The University of Virginia chapter of Phi Alpha Psi announced that it will file a lawsuit against Rolling Stone for its December article “A Rape on Campus,” which falsely accused members of the fraternity of participating in a gang rape of a freshman girl.
In a detailed review of the Rolling Stone story, the Columbia School of Journalism found that serious journalistic oversights led to the publication of the false rape claims. Rolling Stone announced Sunday that it fired no one involved in publishing the story.
“The report by Columbia University’s School of Journalism demonstrates the reckless nature in which Rolling Stone researched and failed to verify facts in its article that erroneously accused Phi Kappa Psi of crimes its members did not commit,” fraternity president Stephen Scipione said in the statement announcing the lawsuit. “This type of reporting serves as a sad example of a serious decline of journalistic standards.”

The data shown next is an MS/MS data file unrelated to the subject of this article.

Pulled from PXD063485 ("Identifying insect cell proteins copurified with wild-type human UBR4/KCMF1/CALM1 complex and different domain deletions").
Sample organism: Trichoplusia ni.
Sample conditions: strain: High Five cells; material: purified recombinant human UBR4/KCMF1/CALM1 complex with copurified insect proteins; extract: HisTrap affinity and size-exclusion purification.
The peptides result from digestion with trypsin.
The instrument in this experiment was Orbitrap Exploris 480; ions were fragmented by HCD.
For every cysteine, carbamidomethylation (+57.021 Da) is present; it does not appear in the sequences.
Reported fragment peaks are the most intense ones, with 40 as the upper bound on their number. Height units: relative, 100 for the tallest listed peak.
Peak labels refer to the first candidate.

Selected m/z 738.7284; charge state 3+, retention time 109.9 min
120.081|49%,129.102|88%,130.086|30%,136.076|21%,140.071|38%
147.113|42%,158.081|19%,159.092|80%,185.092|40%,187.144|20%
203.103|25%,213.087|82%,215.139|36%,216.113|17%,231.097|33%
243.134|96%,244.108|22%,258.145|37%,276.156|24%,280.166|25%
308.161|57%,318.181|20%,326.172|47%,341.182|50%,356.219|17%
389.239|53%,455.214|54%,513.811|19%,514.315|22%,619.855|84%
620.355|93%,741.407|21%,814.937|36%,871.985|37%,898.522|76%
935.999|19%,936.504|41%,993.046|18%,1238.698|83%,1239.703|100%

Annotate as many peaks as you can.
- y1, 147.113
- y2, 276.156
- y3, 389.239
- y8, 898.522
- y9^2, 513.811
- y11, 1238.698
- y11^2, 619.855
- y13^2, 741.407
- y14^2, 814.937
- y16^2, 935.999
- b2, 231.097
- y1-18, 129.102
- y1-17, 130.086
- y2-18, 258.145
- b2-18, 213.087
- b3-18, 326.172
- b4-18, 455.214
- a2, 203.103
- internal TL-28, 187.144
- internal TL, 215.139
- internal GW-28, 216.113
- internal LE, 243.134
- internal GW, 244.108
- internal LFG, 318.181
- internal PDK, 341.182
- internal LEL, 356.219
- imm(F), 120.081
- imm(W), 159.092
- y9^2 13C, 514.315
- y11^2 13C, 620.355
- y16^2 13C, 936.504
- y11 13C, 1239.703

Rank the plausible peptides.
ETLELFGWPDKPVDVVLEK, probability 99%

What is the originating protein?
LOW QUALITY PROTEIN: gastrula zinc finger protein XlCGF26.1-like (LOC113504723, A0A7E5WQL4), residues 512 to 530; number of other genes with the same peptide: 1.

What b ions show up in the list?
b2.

The article claimed that a girl named “Jackie” had been gang-raped by seven men during a Phi Psi party, at least one of whom was a Phi Psi brother. Some of the quotes attributed to the rapists (“Don’t you want to be a brother?” “We all had to do it, so you do, too”) strongly implied the rape was part of the frat’s initiation.
First Amendment scholar Eugene Volokh opined on Sunday that the fraternity brothers might prevail depending on what sort of claim they filed.
“The Columbia report provides powerful evidence that Rolling Stone was negligent in its investigation — and negligence is all that’s required for at least some kinds of damages to be recovered in some of the possible libel claims,” Volokh wrote.